“A great highway with broad horizons before it”, Gorbachev was promising the Congress at the time. Following the mass demonstration in Moscow of February 4, 1990, the direction of that highway was diverted fatefully. So was my road. This was the last piece published under Claudia’s byline; the first in English from the Moscow Bureau.
It is a very long way between Panton Street, Bendigo, where I started out, and Gorky Street, Moscow, where I have been watching one of the most remarkable crowds to be seen in the world. Perhaps I should say it is both a long way and not so far at all.
The explanation is in what impels us to travel far from home. The London writer V.S. Pritchett once described his passion for getting out of the suburbs he grew up in as a desire for “identifying myself with people who were not my own and whose lives were governed by ideas alien to mine.” That is exactly how it is. It is also one of the reasons that alien ideas and peoples can exercise the greatest attraction. But I remember the stronger my desire to get out of my Australian country town and see the “real world”, the more the reality would take off away from me – like the ocean horizon that is receding as fast as you sail towards it. Once I reach a place and its people lose their strangeness for me, that is when I like to hear of jet engines throttling down the runway and I need again to be where everything is foreign.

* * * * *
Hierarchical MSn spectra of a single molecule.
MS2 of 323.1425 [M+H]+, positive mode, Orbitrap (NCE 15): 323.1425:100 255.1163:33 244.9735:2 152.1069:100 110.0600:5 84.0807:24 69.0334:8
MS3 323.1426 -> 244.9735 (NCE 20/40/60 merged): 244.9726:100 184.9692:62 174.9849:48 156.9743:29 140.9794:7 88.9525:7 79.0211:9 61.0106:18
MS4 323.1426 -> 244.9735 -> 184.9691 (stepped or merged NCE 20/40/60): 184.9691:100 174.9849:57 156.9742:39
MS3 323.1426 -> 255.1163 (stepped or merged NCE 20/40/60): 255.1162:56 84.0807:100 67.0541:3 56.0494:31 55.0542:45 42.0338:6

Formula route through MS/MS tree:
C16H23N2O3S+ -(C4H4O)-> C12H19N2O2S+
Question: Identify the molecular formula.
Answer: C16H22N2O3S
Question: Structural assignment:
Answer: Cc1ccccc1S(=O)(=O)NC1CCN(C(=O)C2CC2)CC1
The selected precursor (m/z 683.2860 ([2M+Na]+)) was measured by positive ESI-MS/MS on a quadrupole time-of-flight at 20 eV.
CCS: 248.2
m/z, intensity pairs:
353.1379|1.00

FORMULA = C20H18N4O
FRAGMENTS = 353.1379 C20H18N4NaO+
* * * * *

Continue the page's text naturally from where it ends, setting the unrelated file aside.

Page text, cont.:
Russian lives are about as alien as it’s possible to be for most of us in the West. This was just as much so before the 1917 revolution as in the time of the reds-under-the-bed since then. As a child during the Second World War I remember wondering just once what the Russians must have been like. That was the time we were on the same side fighting against the Japanese – a bit of history, incidentally, which they remember better than we do.
At school we were asked to look about at home for shoes and woollen socks that we could spare so the Russians wouldn’t go barefoot during the winter. This didn’t seem a sacrifice; it was the Australian summer and we used to go barefoot a lot. I had no conception of the cold of the Russian winter. But if they needed something on their feet to beat the Japanese, I was ready to volunteer my socks and shoes, and so was everyone in our family. I would wonder years later, and ask the Russians I had met, did they see any parcels of socks and shoes, slightly dusty and scuffed from Bendigo’s playgrounds, during the war?